What is Hadoop? Part I

Prologue: The Blind Men and the Elephant
As members of the Hadoop community, we here at Flurry have noticed that at many Hadoop-related gatherings, it is not atypical for about half of the attendees to be completely new to Hadoop. Perhaps someone asked them “Should we use Hadoop for this?”, and they didn’t know how to answer. Maybe they had heard of Hadoop and planned to research it, but never found the time to follow up. Out in the Hadoop community at large, some of the answers I have heard to the question “What is Hadoop?” include the comparison of Hadoop to a tape drive, and that the most important thing about Hadoop is that it is an accelerator for Moore’s Law.

I am reminded of the parable of the blind men and the elephant (which here is named Hadoop). Perhaps you have heard some variation of the story: five blind men come upon an elephant. Each touches a different part of the elephant and so describes the elephant in a manner that is partially correct yet misses the whole picture. One man touches the elephant’s leg – “An elephant is like a tree trunk” – another touches the elephant’s tail – “An elephant is like a snake”, and so on. In the end none of the men agree as they all see only parts of the whole.

Keep in mind that this is just one blind man’s description of the elephant as I answer “What is Hadoop?”

What is Hadoop?
Hadoop is a software library for distributed computing (using the map/reduce paradigm). Hence, if you have a distributed computation problem, then Hadoop may be your best solution. There are a wide variety of distributed computing problems; how do you know if Hadoop meets your needs?

While there are many possible answers to this question based on a variety of criteria, this post explores the following qualified answer to this question: “If the problem you are trying to solve is amenable to treatment with the Map/Reduce programming model, then you should consider using Hadoop. Our first stop then, is the question, “What is Map Reduce?”.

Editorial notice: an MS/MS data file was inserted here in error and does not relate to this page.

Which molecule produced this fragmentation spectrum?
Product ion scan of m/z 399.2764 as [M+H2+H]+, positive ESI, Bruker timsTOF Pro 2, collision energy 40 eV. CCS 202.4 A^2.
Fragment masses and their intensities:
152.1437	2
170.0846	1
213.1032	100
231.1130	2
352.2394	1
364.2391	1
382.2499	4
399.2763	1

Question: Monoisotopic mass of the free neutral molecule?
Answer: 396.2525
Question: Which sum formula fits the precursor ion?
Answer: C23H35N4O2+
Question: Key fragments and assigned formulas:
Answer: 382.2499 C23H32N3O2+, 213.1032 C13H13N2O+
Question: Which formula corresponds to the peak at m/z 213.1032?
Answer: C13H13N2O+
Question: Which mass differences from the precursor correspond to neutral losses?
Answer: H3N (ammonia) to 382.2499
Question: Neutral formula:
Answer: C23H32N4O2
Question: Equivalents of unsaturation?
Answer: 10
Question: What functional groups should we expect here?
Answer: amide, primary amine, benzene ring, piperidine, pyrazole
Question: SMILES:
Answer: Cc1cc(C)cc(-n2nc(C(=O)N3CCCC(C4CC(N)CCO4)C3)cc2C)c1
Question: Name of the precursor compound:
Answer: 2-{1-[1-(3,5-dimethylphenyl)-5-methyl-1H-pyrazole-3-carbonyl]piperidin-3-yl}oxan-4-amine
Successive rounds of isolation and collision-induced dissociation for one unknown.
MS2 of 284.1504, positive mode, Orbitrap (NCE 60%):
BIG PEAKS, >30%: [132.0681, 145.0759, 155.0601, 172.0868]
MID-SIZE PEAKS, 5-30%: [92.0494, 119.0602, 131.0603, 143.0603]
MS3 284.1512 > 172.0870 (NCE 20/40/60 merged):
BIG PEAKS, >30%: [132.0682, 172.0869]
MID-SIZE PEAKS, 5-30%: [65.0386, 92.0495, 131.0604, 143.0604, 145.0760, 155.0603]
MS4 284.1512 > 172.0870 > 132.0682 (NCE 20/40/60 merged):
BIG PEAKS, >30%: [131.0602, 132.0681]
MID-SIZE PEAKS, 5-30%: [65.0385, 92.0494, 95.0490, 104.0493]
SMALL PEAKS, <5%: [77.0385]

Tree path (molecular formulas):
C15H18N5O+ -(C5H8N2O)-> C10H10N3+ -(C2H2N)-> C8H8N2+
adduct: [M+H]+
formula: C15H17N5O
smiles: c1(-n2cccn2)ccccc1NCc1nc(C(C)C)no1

Ok, What is Map/Reduce?
Map/Reduce (or MapReduce, etc.) is a programming strategy/model for distributed computing that was first detailed in a research paper published by Google in 2004. The basic strategy is to assemble a variable number of computing nodes which run jobs in two steps. The structure of the data inputs and outputs to each step, along with the communication restrictions imposed on the steps, enable a simple programming model that is easily distributed.

The first step, Map, can be run completely independently on many nodes. A set of input data is divided up into parts (one for each node) which are mapped from the input to some results space. The second step, Reduce, involves aggregating these results from the independent processing jobs into the final result.

Classic examples of Map/Reduce style jobs include evaluating large aggregate functions and counting word frequencies in a large text corpus. In the former, data is partitioned and partial sums are calculated (Map), and then globally aggregated (Reduce). In the latter, data is partitioned and words are counted (Map), then summed (Reduce).

Map operations take as input a set of key/value pairs and produce as output a list of key/value pairs. The input and output keys and values may (and generally do) differ in type. An important fact to notice is that, at the end of the Map step, there may be values associated with a single output key living on multiple Map compute nodes. In the Reduce step, all values with the same output key are passed to the same reducer (independent of which Map node they came from). Note that this may require moving intermediate results between nodes prior to the Reduce step; however, this is the only inter-node communication step in Map/Reduce. The Reduce step then takes as input a map-output key and a list of values associated with that key, and produces as output a list of resultant values.